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- USD softens after further signs of U.S. slowdown emerge.
- Core-durable goods orders decline, to fall further this year.
- Lower capex to reduce business investment, weigh on GDP.
The Dollar softened even further on Wednesday after core-durable goods orders data surprised on the downside for the month of January and as unease over the UK's departure from the European Union ebbed further from previously elevated levels.
Durable goods orders rose by a handsome 0.4% in January, which adds to a 1.3% gain from December, when markets had been looking for a decline of -0.4%. However, the increase was largely the result of gains in the volatile aircraft orders segment.
Core-durable goods orders, which provide a better reflection of underlying trends in investment by removing aircraft orders from the data, fell by -0.1% when consensus had been for a 0.1% increase. That partially reverses an upwardly-revised 0.3% gain from the previous month.
"Aircraft were a helper in the headline 0.4% gain for durables, with ex-transport orders still -0.1%," says Avery Shenfeld, chief economist at CIBC Capital Markets. "Non-defense capital goods ex-aircraft managed to record only it second positive figure in the past six months, climbing 0.8%. That leaves the last three months down 5.3% annualized from the prior 3 months, pointing to weakness in capital spending ahead."
Markets care about the goods orders data because it provides a telling insight into companies' willingness to invest in equipment, and therefore their short-term outlook for the economy. Durable goods orders are an important component of business investment, which is a key input in the calculation of GDP.
Insights into the extent that demand is either rising or falling are important for markets that are seeking to estimate economic growth within a given period, which is important for both the inflation and interest rate outlooks.
Wednesday's uninspiring numbers may have come as a slight surprise to the market but some economists had anticipated the result. Ian Shepherdson, chief U.S. economist at Pantheon Macroeconomics, and CIBC's Shenfeld both say capital spending by American companies will decline in the coming months.
"Our default position for core durable goods orders over the next few months is that they will fall, sharply," Shepherdson writes, in a note to clients. "To be clear, that means we expect an absolute decline in the level of orders, not just a slower rate of growth."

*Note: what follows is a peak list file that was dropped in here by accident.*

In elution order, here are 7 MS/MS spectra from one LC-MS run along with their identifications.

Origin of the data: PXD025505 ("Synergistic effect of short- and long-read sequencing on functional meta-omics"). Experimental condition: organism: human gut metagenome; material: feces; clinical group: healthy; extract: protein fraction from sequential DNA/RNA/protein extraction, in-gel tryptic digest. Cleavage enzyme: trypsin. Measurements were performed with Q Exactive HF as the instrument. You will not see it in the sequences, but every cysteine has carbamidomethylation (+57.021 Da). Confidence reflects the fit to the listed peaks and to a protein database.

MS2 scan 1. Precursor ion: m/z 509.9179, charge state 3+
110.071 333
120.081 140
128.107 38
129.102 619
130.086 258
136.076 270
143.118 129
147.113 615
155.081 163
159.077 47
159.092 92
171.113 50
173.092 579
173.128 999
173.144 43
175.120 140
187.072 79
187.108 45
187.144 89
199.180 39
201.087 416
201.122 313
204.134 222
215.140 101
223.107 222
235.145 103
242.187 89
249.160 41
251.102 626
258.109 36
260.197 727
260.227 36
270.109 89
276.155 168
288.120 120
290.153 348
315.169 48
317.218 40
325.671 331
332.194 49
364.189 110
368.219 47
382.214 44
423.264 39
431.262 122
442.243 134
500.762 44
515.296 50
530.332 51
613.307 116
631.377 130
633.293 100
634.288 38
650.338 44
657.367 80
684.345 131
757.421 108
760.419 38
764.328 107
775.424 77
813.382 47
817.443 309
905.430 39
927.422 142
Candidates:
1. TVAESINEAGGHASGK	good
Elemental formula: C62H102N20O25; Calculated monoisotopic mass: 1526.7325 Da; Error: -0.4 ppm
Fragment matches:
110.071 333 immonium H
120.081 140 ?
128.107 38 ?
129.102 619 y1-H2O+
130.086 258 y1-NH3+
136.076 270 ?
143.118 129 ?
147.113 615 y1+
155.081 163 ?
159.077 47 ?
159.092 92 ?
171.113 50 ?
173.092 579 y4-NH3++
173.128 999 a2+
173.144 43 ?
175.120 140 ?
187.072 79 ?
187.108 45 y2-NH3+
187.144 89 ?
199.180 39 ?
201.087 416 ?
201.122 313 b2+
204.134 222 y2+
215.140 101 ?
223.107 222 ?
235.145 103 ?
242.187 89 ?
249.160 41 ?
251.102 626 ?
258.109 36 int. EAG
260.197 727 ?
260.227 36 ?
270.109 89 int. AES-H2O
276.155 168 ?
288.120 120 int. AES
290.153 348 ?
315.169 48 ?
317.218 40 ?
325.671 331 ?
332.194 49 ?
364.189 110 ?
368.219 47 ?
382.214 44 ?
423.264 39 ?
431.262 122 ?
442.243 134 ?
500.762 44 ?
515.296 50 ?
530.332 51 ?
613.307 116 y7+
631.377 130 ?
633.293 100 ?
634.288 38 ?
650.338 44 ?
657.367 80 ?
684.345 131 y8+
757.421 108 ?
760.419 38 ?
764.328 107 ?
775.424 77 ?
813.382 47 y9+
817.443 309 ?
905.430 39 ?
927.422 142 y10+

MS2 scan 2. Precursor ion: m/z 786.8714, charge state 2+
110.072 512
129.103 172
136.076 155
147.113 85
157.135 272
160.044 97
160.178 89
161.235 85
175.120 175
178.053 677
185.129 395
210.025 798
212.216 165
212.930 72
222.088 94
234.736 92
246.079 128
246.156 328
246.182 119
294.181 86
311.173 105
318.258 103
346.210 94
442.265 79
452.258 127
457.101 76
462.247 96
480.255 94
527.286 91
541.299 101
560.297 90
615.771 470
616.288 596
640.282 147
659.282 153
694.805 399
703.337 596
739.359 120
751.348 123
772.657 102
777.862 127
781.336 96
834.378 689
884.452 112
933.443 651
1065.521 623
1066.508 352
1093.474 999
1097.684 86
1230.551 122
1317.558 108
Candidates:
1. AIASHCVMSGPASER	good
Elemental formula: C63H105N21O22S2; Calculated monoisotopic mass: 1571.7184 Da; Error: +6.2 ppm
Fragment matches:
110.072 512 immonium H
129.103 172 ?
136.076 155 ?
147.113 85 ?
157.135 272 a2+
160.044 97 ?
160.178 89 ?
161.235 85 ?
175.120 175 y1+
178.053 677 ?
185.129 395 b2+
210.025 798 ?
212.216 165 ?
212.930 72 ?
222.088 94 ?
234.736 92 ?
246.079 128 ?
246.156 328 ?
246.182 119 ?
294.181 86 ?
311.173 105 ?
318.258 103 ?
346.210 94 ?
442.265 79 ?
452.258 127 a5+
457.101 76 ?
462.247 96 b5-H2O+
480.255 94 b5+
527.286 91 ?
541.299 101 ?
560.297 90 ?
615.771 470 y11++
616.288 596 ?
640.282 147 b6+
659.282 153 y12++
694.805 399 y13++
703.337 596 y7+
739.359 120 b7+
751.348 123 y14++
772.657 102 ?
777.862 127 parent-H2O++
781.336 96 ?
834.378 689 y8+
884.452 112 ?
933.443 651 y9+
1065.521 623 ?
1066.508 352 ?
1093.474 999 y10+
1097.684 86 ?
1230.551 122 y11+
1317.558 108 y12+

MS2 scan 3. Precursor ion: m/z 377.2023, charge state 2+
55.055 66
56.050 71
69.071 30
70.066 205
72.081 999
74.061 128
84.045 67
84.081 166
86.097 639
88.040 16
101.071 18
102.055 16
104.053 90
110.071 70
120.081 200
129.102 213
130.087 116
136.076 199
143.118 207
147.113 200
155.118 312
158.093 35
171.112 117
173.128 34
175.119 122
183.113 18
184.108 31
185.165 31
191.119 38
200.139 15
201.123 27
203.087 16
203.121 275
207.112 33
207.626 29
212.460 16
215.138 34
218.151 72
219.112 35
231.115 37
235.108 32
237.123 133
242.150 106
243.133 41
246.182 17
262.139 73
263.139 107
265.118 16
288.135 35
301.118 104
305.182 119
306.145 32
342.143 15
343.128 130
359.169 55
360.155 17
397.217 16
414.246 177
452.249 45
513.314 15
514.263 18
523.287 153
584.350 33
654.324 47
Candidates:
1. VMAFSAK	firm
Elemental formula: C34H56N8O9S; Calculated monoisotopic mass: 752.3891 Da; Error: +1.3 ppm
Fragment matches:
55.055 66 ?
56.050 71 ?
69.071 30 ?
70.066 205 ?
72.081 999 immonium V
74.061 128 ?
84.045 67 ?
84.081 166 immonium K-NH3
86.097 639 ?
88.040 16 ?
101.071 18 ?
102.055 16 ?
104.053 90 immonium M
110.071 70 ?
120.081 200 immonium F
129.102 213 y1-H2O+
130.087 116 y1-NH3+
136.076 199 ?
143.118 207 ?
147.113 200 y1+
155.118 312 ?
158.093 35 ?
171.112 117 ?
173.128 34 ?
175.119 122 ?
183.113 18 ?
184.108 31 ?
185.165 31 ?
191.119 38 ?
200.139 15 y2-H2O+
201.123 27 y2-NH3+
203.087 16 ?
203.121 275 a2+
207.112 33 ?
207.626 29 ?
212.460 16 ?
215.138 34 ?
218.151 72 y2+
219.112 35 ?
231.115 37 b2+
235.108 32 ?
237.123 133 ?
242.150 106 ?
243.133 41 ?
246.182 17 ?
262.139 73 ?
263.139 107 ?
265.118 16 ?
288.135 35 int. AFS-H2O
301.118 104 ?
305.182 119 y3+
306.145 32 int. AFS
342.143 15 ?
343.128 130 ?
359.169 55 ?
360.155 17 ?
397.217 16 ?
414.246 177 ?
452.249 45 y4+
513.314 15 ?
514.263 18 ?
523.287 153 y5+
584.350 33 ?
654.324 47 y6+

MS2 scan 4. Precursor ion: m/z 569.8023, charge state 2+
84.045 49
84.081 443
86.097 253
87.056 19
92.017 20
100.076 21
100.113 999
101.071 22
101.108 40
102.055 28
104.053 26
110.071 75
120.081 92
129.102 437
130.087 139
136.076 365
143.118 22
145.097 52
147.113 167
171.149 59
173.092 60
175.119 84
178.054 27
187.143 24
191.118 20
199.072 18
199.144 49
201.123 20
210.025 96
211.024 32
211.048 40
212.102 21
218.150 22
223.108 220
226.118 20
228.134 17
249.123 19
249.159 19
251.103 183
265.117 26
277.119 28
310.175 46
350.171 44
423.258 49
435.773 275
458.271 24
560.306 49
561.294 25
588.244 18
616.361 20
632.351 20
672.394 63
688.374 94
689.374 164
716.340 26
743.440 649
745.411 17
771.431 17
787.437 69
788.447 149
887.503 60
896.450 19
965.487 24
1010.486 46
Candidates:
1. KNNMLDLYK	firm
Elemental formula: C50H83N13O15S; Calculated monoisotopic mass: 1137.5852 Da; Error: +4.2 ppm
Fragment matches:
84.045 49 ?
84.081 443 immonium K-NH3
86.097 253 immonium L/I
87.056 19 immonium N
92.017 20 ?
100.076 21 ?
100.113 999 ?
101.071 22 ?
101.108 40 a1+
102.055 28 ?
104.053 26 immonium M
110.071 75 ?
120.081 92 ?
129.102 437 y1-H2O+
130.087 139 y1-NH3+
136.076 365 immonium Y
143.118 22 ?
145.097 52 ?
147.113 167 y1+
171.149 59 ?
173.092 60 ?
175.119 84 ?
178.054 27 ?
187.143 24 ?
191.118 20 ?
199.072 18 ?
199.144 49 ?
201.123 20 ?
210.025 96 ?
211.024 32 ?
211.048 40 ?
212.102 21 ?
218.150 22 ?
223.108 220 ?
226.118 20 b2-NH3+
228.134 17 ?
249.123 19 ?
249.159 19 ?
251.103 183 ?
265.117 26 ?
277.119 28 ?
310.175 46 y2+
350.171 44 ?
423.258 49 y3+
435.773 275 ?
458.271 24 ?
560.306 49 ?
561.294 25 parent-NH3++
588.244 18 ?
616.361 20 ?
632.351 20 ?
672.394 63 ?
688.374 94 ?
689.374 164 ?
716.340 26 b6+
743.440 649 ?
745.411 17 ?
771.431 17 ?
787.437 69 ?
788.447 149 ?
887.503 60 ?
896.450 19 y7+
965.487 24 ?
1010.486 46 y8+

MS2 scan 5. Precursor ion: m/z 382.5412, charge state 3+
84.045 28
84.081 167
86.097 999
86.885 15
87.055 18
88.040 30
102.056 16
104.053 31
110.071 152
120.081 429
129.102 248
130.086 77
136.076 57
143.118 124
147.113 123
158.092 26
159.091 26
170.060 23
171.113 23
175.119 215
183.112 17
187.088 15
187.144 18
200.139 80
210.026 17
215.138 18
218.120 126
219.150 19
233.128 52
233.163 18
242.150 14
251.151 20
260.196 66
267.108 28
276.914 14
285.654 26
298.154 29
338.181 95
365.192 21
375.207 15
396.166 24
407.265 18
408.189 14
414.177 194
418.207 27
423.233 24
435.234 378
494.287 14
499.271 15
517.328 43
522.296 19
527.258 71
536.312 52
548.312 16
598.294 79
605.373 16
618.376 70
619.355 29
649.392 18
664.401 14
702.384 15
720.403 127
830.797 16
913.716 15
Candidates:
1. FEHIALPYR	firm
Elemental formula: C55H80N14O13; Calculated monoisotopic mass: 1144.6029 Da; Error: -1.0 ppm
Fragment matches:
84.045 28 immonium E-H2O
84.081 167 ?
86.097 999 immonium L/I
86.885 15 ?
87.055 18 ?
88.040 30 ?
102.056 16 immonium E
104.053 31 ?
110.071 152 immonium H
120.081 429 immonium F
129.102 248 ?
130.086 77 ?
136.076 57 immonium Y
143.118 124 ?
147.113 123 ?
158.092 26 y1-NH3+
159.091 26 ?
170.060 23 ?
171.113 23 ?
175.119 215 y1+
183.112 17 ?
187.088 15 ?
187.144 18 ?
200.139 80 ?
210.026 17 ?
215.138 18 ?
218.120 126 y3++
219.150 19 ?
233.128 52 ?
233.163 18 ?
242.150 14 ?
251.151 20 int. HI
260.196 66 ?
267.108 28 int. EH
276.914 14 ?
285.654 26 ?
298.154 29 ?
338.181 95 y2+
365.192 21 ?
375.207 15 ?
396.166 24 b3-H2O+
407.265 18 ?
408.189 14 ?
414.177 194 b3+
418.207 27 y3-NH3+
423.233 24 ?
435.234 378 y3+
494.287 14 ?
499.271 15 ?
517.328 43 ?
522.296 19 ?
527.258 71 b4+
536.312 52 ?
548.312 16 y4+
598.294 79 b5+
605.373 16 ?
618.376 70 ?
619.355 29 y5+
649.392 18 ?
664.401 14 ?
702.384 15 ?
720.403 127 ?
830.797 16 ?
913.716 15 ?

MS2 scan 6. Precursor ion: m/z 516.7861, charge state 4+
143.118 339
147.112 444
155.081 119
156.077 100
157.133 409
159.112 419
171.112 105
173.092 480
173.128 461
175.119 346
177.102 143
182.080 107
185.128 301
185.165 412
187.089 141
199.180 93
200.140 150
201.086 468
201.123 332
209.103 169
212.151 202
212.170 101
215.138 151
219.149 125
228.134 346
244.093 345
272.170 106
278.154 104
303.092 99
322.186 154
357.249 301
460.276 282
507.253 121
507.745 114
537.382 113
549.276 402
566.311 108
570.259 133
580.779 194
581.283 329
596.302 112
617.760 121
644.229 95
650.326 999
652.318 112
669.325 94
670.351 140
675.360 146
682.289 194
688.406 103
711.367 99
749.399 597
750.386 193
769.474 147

Shepherdson says a recent collapse in Chinese import orders is behind his latest forecasts, presumably because China's economy has been damaged in the last year by a trade tariff fight with President Donald Trump's White House.
The U.S. economy grew by 2.9% in 2018 but 0.4 percentage points of that growth was the result of increases in equipment spending by companies, according to Shepherdson. That increase is now likely to unwind.
Many recent U.S. economic figures have pointed toward a slowdown in growth over the coming quarters, at a time when the Federal Reserve (Fed) is growing cautious about the outlook and more reluctant to raise its interest rate.
"The equipment spending component of business fixed investment in GDP probably will fall too," Shepherdson says. "For the first quarter, though, we expect a modest outright decline, for the first time in three years."
Above: Pound-to-Dollar rate shown at daily intervals.
The Pound-to-Dollar rate was quoted 0.75% higher at 1.3161 following the release after extending an earlier gain, while the Euro-to-Dollar rate was 0.06% higher at 1.1292. The Dollar index was -0.11% lower at 96.88.
Above: Dollar Index shown at daily intervals.
Wednesday's price action comes a day after official data revealed a surprise fall in core inflation during the February month, which was seen by economists as something that would lessen the case for the Federal Reserve to raise its interest rate this year.
That came after retail sales numbers showed the U.S. economy shifting into a lower gear early in the New Year, although the deceleration is in line with what has been observed elsewhere in the world.
The Fed said in January it will be slower to raise rates this year because it wants time to observe future developments in the global economy, given a slowdown overseas could easily undermine U.S. growth and inflation prospects.
That shift came amid a clear and protracted slowing of the Chinese and Eurozone economies, which is thought to have been brought about in large part by President Donald Trump's trade war with China.
Monday's retail figures followed a February nonfarm payrolls report that unsettled markets. The economy created just 20k new jobs last month, down from 311k in January, although unemployment fell from 4% to 3.8%.
"It is not just the Fed and the ECB that are now perceived as having moved to a more dovish position. We have dropped our forecast for a BoE rate hike this year. The market read this month’s BoC statement as less hawkish than expected and there is speculation that the RBA could potentially cut rates twice this year. Meanwhile, the BoJ is showing no sign of steering away from its huge QQE programme," says Jane Foley, a strategist at Rabobank. "Against this backdrop it is likely that interest rate differentials will continue to support the USD in the coming months."
The above trend is important for the Dollar because it was an exceptional economic performance last year that enabled the Fed to lift its interest rate four times even as other central banks were sidelined by slowing growth.
This policy divergence powered the greenback to a near-5% gain last year but if the economy has now turned a corner the greenback could be looking at a much less exciting few quarters ahead of it. And until markets know which is more likely, Dollar exchange rates could remain trapped within their recent ranges.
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